# Tag Info

8

For symmetric algorithms (like AES or DES or RC4 -- but not for RSA or ECDSA), a key is a sequence of bits, such that any sequence of bits of the same size is a potential key. So longer keys means more possible keys. Exhaustive search is about trying all possible keys until a match is found. It is an absolute limit to the strength of an algorithm: ...

4

To answer your first question on key length: DES uses a 56 bit key. A brute-force attack will need a maximum complexity of $2^{56}$ to find the correct key. Now by today's standards this is not much. A complexity of $2^{90}$ or more is considered secure enough. By that standard AES with any key size – 128, 192 or 256 – is strong enough to use. As far as ...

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There are a number of distinguishers that it it would be easy to prove are not present in a hash function. For example, I can easily prove that Skein does not have the distinguisher "the 2nd bit in the output is equal to the first bit of the output with probability 1". The proof would be a simple example of a message whose digest does not have this property ...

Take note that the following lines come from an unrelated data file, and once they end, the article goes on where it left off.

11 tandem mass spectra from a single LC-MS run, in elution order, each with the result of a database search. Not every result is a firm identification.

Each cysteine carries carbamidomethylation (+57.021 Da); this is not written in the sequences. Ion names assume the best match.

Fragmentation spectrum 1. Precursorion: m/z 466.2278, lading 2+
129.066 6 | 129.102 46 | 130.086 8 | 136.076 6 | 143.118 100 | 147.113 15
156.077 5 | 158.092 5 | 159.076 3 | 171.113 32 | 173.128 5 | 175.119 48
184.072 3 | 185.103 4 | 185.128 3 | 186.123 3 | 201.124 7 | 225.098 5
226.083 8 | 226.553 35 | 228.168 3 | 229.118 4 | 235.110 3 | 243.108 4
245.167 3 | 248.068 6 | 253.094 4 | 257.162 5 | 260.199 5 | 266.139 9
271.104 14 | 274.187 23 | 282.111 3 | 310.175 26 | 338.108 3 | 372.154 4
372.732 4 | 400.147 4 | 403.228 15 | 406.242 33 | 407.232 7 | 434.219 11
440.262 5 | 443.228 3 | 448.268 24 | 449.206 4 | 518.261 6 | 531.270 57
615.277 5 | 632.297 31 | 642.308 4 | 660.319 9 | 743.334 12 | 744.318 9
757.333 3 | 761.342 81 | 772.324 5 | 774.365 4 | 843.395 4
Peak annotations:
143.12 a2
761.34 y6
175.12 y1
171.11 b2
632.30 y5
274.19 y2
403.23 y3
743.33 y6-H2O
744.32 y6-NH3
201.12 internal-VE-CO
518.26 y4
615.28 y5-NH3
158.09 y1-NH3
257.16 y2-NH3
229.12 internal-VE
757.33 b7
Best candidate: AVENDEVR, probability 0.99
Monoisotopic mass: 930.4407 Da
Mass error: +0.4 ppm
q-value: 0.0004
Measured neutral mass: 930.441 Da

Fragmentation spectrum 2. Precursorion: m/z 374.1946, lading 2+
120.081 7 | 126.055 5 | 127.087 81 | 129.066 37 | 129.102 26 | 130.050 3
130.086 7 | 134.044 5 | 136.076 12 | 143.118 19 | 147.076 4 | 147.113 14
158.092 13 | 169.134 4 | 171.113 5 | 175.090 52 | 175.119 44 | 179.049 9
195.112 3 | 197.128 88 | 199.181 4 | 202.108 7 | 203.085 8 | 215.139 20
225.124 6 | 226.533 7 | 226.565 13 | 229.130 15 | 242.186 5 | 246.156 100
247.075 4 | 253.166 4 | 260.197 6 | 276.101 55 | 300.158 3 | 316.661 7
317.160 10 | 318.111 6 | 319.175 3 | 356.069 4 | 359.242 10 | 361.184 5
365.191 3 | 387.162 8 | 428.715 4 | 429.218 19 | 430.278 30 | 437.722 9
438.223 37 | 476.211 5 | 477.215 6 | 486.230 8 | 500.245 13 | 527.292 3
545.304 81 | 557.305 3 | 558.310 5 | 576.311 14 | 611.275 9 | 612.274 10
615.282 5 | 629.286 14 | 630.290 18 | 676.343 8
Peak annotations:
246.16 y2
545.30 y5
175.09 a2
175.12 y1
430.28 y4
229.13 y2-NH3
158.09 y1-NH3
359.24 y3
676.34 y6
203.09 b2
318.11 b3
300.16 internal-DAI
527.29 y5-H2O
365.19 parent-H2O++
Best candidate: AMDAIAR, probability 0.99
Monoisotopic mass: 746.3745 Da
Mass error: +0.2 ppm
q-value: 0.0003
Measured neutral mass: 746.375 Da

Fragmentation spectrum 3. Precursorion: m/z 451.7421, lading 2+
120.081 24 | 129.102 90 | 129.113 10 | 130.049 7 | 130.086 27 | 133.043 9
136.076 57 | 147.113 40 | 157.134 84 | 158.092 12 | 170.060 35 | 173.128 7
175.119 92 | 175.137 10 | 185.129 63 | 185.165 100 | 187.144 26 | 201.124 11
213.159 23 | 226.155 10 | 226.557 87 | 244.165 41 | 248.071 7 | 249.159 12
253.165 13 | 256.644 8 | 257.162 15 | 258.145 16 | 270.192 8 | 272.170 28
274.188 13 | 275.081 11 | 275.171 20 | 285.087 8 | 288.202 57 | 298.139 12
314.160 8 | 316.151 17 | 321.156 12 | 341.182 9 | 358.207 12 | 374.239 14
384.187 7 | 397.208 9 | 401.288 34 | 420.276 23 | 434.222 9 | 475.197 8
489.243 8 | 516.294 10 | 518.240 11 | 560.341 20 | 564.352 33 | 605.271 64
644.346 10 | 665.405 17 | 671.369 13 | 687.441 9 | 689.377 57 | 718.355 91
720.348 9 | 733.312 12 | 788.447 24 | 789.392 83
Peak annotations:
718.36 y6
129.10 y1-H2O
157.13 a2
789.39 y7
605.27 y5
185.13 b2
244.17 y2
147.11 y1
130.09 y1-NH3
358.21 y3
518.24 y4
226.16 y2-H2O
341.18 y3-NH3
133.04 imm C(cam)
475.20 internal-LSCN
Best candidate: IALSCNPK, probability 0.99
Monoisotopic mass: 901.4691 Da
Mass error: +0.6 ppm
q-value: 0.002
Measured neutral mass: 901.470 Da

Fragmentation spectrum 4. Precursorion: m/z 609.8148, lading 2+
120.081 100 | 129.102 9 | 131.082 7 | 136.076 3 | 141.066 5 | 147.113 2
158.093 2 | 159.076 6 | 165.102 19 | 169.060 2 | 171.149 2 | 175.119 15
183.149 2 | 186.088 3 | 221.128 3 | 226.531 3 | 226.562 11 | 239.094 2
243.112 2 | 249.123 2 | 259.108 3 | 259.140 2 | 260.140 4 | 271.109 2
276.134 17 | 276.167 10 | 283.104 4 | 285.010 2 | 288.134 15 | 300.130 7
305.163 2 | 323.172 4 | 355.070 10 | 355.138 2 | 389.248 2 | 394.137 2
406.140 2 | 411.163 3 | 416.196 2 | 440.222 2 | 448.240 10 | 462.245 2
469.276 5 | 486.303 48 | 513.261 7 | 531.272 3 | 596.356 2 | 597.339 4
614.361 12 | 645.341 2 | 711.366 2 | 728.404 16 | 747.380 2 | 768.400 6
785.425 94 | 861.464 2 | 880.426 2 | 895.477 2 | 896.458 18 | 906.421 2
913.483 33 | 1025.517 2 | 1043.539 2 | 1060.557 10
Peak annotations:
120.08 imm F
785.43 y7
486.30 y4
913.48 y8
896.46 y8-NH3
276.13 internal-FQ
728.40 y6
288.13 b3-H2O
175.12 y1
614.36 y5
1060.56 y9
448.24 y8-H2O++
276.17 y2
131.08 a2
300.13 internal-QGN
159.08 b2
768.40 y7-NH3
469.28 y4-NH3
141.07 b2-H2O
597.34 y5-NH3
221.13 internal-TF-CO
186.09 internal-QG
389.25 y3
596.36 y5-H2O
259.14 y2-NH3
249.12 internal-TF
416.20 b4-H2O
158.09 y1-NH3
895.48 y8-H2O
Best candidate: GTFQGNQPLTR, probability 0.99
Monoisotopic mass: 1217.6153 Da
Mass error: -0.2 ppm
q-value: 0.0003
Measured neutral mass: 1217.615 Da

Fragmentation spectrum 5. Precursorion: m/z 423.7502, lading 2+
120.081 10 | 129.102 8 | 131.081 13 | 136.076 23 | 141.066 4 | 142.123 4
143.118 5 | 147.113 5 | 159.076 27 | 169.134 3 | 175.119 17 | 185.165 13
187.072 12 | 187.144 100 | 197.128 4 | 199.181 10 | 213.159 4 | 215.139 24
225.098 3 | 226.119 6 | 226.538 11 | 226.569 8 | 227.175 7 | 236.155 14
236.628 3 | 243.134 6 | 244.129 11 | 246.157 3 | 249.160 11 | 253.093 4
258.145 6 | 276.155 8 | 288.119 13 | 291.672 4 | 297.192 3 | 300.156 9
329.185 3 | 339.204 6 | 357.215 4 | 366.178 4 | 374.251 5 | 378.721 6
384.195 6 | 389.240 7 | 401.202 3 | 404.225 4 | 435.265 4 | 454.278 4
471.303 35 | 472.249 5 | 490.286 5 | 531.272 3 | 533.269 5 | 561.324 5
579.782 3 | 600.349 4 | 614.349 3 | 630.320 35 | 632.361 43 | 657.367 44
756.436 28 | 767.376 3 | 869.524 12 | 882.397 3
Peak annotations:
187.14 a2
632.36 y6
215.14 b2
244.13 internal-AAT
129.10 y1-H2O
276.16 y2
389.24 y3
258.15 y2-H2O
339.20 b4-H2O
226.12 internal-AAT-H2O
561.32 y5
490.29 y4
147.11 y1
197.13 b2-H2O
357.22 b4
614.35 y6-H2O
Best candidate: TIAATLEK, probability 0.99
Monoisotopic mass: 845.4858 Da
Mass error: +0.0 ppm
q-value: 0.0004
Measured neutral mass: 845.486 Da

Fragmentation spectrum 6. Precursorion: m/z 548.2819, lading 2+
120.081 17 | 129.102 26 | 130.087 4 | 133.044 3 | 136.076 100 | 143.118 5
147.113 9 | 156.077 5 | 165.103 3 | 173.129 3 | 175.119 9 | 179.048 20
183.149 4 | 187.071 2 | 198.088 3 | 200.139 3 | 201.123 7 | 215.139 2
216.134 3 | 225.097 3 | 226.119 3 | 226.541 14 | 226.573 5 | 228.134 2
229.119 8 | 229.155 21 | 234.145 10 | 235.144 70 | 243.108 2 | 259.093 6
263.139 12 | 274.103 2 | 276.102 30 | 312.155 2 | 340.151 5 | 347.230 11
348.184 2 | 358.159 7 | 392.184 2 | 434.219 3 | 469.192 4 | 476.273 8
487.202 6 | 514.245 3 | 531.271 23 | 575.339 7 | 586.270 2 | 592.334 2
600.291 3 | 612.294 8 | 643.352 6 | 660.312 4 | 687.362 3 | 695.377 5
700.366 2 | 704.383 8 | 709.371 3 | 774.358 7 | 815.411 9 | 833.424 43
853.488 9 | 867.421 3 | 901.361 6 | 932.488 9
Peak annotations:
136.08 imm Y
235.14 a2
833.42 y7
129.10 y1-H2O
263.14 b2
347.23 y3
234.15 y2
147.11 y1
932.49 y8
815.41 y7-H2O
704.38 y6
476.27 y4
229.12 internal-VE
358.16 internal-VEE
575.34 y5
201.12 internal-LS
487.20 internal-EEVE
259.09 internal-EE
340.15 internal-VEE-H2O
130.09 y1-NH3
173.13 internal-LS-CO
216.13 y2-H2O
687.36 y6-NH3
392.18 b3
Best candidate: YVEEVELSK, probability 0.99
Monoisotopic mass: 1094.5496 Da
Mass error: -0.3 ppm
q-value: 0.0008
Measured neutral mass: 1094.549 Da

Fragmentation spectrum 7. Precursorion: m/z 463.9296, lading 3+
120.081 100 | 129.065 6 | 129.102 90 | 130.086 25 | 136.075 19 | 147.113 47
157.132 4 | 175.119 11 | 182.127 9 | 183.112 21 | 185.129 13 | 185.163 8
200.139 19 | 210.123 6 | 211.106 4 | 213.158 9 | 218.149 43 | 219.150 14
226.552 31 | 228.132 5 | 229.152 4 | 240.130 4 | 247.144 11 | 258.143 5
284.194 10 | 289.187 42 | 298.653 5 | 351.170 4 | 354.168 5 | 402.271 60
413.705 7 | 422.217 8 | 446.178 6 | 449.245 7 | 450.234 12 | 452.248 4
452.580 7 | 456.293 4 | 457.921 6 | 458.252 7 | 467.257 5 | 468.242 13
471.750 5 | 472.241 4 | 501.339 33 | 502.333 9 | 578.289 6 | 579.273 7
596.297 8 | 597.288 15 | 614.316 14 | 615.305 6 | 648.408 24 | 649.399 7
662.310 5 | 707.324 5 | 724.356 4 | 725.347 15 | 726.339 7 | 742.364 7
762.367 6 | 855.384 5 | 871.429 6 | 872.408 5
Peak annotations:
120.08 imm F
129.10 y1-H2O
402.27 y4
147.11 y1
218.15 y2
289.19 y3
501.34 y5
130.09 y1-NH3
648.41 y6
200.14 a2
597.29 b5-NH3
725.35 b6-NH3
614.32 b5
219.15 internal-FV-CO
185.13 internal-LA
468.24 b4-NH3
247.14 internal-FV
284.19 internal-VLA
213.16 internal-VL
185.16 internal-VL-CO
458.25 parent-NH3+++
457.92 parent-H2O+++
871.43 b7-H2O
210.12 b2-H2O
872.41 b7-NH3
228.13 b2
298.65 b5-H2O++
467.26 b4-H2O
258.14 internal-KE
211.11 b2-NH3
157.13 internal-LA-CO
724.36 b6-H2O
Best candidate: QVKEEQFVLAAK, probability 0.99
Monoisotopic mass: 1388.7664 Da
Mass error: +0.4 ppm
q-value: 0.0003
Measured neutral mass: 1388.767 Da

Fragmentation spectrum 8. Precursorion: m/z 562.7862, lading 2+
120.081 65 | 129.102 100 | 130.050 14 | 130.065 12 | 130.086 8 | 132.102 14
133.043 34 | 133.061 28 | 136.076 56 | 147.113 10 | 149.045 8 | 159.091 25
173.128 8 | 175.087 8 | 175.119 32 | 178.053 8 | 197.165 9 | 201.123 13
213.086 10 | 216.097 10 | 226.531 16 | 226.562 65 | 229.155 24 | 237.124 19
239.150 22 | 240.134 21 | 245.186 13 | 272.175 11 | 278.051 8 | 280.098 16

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A longer key length means a greater search space for someone trying to brute force the key. There are $2^{128}$ times more 256-bit keys than 128-bit keys. So, all other things being equal, a brute force search for a 256-bit key could be impractical by a factor of billions in a case where a brute force search for a 128-bit key might be practical. However, ...

1

Modern block encryption algorithms are so secure that trying to keep the choice of algorithm secret usually results in more harm than good! An encrypted message is garbage if it cannot be successfully decrypted by the recipient. And if you're going to the trouble of encrypting it, that implies it's a very important message. So it's best to make sure there ...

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